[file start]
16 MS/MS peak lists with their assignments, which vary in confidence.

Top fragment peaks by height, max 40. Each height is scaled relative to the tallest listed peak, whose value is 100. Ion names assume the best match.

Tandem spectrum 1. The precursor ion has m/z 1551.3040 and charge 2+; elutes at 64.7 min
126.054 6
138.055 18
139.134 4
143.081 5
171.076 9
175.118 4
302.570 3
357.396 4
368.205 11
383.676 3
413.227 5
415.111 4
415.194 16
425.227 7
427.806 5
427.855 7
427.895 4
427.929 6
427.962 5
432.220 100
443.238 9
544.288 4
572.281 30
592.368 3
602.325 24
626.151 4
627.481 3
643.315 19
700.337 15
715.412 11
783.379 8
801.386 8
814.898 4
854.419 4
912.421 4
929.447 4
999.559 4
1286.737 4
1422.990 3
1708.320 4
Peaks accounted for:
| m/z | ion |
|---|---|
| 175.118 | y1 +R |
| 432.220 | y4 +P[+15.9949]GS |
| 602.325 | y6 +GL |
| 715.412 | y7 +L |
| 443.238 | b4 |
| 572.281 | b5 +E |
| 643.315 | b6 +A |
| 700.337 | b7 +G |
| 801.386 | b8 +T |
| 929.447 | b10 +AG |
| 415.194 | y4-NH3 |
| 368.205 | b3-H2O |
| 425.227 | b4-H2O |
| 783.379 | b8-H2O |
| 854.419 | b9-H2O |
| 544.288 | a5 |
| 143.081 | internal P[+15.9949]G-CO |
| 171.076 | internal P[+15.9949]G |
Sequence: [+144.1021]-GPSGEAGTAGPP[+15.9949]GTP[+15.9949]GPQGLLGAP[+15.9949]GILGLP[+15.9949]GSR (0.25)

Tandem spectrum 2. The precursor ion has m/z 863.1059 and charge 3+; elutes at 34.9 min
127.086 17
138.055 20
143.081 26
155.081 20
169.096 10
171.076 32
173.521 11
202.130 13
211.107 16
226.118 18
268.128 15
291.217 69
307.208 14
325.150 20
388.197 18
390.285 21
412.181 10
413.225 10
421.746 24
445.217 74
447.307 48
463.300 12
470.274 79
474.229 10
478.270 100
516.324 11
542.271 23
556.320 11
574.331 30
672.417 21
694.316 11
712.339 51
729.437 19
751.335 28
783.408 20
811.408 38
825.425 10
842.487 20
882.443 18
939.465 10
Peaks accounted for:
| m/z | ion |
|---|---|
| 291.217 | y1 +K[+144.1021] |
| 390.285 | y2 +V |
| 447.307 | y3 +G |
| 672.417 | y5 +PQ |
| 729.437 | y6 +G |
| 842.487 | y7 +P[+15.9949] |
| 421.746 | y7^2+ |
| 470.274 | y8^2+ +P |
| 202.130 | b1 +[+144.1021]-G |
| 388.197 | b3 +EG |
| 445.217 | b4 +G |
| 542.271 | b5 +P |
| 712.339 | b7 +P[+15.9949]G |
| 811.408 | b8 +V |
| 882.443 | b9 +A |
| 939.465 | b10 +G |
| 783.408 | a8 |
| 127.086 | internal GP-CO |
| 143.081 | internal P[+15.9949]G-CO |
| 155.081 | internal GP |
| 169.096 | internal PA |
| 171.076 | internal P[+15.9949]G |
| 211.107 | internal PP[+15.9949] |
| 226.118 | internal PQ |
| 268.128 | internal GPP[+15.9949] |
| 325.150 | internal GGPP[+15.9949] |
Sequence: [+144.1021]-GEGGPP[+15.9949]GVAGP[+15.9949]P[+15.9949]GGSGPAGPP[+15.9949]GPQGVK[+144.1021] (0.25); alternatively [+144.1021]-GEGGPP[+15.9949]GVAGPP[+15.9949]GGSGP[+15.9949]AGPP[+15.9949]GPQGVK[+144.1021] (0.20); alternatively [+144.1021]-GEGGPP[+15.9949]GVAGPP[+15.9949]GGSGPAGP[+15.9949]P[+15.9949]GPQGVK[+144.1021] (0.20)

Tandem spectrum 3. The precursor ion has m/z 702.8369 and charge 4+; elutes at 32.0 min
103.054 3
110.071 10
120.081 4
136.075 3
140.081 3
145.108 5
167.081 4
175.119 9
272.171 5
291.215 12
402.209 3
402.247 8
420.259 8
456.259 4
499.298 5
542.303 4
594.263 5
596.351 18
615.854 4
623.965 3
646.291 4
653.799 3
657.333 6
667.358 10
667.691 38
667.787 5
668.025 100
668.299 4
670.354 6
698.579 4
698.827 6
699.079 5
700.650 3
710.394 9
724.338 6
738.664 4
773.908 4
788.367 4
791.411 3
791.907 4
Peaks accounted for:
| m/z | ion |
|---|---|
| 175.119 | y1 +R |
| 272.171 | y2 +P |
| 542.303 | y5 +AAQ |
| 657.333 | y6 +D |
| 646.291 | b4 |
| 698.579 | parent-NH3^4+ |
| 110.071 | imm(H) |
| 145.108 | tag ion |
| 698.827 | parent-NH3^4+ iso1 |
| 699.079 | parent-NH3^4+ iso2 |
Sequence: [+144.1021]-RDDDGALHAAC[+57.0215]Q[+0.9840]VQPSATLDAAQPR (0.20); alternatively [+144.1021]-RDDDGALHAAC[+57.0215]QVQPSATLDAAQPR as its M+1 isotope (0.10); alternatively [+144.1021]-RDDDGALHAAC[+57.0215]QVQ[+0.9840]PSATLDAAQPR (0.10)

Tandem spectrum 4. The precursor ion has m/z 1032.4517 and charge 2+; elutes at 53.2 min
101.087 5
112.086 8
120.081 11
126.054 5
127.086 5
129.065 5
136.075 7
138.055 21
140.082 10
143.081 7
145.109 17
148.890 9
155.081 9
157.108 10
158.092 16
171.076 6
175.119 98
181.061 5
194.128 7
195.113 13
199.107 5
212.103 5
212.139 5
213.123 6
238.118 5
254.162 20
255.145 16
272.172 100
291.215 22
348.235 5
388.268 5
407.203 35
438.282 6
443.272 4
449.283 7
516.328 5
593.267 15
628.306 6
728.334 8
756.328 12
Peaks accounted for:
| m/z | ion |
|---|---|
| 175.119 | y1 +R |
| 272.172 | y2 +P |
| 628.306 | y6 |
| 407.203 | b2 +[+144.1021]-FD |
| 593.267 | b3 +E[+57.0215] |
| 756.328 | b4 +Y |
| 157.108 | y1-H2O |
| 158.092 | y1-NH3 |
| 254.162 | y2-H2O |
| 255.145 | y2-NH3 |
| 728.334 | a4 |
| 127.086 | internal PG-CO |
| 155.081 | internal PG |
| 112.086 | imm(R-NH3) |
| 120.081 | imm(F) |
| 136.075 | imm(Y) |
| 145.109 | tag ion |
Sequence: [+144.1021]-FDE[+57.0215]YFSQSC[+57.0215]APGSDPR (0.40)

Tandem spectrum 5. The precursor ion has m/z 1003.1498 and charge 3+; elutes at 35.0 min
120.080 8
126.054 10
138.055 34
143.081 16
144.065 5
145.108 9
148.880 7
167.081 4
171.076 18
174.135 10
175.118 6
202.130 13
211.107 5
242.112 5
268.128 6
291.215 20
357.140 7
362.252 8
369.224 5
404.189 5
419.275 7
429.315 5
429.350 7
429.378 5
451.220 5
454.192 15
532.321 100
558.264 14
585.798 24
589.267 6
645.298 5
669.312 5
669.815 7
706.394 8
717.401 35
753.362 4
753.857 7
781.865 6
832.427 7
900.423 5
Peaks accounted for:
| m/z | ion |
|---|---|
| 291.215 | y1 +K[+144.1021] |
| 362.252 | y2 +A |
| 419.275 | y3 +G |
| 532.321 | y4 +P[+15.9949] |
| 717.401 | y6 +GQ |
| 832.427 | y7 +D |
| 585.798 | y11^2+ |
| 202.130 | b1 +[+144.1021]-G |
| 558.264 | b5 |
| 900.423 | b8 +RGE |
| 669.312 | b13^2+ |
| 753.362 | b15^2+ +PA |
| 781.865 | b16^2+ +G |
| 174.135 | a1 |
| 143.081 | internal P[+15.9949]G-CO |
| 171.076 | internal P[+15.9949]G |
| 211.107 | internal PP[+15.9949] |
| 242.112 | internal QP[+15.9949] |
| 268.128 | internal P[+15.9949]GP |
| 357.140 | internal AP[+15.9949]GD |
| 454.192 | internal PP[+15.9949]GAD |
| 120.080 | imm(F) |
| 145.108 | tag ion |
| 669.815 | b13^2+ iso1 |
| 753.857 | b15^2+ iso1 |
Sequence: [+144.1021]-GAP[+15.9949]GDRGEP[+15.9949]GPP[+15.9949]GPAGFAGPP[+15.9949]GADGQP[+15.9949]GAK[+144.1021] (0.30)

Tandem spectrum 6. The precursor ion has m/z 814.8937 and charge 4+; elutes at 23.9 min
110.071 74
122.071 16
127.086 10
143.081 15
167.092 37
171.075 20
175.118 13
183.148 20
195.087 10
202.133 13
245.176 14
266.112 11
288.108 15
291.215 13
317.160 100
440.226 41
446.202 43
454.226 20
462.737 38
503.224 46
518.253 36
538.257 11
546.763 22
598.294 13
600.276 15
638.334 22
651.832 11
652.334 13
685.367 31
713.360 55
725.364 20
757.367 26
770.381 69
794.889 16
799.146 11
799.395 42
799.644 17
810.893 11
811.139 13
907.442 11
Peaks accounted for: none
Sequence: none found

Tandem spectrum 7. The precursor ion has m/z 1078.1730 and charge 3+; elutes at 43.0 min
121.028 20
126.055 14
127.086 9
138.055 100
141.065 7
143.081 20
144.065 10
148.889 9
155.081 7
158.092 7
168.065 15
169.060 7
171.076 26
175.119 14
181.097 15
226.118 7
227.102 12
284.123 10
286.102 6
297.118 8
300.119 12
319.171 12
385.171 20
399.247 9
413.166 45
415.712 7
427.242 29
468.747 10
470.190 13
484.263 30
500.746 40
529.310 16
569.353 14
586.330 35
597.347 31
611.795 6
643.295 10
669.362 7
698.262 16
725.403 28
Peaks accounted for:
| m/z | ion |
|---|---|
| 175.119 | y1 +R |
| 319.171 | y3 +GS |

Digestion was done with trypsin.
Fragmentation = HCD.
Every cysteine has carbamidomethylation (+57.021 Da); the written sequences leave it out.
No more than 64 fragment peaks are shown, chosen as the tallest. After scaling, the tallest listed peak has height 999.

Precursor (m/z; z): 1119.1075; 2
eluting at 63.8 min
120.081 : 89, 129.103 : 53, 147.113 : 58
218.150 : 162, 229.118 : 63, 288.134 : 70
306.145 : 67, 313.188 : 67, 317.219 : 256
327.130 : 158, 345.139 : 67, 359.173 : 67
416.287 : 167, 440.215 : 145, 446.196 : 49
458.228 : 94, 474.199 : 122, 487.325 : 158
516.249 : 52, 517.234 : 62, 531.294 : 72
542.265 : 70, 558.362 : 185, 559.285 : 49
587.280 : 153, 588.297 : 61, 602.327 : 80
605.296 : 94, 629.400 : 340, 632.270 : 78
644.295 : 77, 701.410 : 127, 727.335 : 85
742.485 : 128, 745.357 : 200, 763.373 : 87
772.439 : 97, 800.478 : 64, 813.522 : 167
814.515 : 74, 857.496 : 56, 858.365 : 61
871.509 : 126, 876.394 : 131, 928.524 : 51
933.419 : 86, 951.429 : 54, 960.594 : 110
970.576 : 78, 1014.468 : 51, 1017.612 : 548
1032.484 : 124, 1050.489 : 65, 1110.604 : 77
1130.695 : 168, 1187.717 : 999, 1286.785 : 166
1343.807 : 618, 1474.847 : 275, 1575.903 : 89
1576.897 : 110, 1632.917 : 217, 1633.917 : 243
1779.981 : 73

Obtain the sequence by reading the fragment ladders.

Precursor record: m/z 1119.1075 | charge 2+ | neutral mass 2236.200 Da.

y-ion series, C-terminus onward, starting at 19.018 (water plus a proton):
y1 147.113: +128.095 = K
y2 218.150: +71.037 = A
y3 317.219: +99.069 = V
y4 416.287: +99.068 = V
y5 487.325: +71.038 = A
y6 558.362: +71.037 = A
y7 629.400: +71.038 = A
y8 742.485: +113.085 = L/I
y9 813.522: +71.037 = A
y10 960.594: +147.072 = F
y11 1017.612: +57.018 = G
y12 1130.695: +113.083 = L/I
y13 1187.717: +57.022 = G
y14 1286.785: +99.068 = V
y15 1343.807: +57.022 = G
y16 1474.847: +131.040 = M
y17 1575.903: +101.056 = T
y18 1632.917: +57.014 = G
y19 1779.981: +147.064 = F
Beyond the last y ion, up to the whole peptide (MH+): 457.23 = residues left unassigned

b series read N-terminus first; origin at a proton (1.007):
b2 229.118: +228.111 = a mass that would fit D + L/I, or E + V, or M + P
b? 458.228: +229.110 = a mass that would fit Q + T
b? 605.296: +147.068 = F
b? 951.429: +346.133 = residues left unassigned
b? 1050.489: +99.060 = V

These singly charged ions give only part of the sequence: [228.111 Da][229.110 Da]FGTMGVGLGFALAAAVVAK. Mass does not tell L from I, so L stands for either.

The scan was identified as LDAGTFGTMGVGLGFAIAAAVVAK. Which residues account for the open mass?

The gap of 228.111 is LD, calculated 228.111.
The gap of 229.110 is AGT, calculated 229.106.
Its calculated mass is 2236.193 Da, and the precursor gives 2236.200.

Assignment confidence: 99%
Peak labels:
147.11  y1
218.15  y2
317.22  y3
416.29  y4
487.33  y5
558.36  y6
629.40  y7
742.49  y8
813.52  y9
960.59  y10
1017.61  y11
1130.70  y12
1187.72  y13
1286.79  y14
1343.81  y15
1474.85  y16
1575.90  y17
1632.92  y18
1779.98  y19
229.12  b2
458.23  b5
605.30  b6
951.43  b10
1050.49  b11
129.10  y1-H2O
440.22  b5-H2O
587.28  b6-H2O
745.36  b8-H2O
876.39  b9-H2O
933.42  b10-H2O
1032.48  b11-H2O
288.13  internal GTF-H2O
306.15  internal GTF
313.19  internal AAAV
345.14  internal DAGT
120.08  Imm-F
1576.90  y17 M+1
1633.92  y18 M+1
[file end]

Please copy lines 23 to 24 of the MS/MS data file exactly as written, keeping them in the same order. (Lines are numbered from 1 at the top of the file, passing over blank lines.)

432.220 100
443.238 9